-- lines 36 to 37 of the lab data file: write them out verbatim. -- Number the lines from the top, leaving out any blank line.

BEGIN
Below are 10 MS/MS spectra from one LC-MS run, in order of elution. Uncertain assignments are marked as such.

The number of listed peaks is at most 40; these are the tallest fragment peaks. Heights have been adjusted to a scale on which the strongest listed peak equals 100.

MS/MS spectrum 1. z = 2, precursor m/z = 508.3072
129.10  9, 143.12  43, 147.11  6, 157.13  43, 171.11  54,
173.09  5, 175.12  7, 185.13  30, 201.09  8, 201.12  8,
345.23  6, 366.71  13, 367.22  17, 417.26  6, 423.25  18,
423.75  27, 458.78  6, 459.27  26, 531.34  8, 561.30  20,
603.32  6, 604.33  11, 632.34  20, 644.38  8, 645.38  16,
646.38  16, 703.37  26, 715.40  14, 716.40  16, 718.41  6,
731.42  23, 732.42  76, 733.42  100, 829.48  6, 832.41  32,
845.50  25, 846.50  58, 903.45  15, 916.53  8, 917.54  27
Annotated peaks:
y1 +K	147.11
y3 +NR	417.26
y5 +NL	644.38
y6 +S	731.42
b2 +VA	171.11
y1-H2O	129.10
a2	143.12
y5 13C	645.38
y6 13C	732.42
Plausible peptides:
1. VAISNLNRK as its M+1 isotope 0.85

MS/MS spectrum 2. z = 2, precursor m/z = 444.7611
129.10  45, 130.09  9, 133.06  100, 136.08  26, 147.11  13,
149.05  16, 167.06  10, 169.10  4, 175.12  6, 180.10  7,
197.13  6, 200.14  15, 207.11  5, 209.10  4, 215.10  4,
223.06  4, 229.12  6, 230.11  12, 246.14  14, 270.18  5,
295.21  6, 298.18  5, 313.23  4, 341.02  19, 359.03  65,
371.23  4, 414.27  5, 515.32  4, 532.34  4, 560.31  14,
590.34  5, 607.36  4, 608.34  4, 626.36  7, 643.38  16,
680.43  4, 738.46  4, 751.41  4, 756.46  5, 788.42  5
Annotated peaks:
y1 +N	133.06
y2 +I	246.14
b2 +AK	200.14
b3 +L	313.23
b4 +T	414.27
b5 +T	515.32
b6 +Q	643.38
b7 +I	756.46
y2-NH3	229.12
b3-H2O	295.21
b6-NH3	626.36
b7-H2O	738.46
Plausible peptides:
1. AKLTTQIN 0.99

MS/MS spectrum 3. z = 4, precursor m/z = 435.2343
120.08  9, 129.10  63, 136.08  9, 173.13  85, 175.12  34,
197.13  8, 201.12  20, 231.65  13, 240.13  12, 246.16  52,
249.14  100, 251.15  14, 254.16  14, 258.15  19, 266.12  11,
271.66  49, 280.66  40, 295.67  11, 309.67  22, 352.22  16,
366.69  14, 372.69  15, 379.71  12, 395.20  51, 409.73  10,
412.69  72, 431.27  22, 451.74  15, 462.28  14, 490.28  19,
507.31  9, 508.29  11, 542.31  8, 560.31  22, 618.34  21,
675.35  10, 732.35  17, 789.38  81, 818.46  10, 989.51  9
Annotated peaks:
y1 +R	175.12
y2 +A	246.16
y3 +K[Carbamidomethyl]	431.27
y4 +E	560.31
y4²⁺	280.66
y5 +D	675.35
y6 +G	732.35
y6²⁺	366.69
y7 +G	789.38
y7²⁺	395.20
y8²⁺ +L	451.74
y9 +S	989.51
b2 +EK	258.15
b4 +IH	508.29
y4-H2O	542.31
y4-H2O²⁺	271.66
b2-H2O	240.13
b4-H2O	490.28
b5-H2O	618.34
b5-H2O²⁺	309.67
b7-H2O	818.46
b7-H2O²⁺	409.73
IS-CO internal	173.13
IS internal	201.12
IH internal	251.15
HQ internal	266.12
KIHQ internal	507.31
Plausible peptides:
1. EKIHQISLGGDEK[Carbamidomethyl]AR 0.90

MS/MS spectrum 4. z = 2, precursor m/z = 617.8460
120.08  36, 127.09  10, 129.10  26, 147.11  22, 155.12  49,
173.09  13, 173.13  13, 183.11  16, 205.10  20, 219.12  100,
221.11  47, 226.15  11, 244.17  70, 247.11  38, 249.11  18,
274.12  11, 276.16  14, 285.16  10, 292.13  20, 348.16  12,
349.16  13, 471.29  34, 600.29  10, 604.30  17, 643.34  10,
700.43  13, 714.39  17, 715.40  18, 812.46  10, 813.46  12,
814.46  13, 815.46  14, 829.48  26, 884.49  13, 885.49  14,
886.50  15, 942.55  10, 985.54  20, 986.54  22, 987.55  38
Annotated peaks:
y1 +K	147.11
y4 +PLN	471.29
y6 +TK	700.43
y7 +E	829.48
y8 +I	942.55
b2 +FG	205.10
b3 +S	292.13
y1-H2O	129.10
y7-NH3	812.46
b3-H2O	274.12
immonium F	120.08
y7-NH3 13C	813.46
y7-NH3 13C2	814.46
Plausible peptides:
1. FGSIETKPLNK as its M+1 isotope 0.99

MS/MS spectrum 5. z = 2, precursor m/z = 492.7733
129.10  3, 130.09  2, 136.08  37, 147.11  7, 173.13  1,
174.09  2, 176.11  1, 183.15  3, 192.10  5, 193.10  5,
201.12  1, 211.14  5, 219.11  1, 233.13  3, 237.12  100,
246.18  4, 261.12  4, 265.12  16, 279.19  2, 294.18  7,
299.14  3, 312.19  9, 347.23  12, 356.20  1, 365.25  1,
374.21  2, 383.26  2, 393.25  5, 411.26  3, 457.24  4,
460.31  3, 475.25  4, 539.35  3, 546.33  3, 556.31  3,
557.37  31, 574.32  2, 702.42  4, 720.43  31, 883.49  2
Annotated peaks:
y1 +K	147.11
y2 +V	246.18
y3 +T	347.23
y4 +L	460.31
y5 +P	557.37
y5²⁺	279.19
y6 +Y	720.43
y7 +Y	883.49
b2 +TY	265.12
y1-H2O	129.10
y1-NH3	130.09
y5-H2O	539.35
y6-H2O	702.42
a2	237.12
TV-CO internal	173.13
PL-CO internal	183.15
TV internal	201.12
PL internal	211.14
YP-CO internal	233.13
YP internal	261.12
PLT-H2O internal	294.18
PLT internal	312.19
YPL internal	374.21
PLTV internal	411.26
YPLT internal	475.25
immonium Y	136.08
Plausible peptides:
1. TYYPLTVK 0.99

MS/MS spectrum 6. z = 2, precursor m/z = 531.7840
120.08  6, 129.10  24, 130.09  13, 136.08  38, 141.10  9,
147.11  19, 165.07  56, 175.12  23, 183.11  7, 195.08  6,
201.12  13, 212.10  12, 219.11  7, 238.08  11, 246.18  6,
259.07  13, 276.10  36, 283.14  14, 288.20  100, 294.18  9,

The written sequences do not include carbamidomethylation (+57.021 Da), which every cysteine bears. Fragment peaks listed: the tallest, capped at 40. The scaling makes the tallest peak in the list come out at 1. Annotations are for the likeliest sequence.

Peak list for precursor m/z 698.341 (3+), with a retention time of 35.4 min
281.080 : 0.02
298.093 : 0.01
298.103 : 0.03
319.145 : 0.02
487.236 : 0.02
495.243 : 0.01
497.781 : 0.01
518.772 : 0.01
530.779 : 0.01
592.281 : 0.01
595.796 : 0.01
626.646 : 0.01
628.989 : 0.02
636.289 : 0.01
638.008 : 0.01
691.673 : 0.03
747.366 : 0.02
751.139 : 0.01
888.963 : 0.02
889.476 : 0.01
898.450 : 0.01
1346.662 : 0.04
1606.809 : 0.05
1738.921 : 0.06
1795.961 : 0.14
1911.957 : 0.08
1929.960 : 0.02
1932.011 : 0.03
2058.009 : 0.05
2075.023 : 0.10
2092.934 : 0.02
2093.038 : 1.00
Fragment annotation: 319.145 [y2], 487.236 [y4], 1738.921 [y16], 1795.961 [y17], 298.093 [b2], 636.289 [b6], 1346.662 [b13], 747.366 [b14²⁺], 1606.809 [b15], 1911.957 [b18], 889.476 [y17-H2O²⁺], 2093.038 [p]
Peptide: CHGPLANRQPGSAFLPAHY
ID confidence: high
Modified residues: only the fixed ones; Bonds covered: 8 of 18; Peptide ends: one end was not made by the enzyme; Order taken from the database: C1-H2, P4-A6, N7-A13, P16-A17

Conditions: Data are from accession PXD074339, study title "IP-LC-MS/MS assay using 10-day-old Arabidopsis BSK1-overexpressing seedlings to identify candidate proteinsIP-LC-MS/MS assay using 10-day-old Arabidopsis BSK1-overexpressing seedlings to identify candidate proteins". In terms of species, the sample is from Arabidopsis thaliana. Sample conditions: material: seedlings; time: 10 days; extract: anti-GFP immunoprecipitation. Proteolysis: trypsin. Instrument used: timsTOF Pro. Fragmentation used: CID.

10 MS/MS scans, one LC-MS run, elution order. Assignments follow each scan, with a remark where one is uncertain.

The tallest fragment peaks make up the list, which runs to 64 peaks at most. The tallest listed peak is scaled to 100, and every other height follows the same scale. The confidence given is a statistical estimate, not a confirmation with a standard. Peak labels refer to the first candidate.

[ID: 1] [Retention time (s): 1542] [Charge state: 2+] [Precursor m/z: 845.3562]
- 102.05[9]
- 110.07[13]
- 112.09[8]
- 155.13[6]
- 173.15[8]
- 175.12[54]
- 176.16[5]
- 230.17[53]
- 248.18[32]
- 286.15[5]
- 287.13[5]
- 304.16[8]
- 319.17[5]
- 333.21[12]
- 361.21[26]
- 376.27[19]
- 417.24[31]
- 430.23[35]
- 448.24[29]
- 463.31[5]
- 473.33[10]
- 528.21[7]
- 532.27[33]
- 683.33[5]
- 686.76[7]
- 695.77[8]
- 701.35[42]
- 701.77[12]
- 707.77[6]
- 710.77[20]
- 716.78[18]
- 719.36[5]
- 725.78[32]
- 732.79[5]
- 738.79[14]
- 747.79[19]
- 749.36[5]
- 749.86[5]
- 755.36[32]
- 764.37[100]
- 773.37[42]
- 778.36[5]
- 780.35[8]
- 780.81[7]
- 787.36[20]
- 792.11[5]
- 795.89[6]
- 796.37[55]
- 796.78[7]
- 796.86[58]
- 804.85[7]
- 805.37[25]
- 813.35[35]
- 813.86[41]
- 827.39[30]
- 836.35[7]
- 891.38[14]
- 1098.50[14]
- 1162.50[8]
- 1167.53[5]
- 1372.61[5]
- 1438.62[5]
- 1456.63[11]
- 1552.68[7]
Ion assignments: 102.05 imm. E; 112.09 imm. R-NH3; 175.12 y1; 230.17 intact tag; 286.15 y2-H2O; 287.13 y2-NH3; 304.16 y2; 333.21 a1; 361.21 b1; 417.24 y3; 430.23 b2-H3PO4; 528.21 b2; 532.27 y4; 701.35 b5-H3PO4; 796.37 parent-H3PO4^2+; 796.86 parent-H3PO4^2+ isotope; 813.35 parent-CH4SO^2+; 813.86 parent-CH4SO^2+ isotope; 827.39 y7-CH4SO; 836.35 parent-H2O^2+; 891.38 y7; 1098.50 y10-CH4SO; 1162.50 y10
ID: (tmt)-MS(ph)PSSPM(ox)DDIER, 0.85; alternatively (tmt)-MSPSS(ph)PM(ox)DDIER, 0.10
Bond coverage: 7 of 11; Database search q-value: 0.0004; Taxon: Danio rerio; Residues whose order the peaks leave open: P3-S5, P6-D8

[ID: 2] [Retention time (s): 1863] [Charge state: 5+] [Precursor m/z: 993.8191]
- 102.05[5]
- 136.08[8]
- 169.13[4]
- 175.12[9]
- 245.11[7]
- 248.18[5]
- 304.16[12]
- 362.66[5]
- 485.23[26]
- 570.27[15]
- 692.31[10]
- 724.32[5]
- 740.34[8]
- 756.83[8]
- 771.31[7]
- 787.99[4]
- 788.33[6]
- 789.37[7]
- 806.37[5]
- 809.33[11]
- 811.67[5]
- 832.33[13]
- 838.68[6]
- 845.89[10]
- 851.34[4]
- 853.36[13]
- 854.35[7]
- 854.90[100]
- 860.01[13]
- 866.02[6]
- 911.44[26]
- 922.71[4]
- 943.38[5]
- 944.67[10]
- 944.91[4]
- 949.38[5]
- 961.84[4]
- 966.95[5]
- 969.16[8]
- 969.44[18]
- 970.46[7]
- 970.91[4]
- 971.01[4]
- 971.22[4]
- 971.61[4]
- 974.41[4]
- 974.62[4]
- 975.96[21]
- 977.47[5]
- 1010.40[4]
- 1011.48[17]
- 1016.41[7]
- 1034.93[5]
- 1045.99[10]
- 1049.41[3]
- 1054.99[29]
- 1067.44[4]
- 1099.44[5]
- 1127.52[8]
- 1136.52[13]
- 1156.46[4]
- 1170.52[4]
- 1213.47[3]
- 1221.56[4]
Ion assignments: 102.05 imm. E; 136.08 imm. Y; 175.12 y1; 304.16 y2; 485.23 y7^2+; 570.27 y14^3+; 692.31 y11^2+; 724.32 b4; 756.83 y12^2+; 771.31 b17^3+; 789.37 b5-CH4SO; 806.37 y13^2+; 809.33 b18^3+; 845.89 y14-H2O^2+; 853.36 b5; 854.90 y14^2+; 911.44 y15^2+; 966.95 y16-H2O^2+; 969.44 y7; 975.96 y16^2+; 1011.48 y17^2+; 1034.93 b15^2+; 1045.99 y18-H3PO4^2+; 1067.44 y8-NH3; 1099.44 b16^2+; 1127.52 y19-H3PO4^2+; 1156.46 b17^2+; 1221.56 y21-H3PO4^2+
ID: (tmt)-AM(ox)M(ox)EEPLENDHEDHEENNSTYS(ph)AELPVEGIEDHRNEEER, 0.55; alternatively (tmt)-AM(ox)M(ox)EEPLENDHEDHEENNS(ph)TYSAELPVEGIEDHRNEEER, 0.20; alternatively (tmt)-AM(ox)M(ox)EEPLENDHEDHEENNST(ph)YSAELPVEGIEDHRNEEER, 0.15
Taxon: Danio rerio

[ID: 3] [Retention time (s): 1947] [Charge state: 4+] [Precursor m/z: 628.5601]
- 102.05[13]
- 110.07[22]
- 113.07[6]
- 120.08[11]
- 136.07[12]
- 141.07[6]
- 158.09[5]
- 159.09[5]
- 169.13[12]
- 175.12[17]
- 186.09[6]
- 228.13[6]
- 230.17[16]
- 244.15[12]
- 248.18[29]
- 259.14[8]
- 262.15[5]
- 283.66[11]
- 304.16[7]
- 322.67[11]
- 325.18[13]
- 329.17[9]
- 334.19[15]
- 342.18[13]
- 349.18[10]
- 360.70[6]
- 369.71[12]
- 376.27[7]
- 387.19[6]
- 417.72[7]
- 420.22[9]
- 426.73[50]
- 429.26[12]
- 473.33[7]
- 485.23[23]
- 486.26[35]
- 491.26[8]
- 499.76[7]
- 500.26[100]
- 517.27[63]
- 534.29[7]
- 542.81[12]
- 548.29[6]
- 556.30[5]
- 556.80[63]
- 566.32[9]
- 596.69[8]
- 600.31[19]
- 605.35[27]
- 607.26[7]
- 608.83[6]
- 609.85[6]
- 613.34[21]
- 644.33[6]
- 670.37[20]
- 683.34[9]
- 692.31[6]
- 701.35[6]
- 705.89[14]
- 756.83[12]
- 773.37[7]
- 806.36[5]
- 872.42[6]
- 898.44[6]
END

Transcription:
b2 +AK	200.14
b3 +L	313.23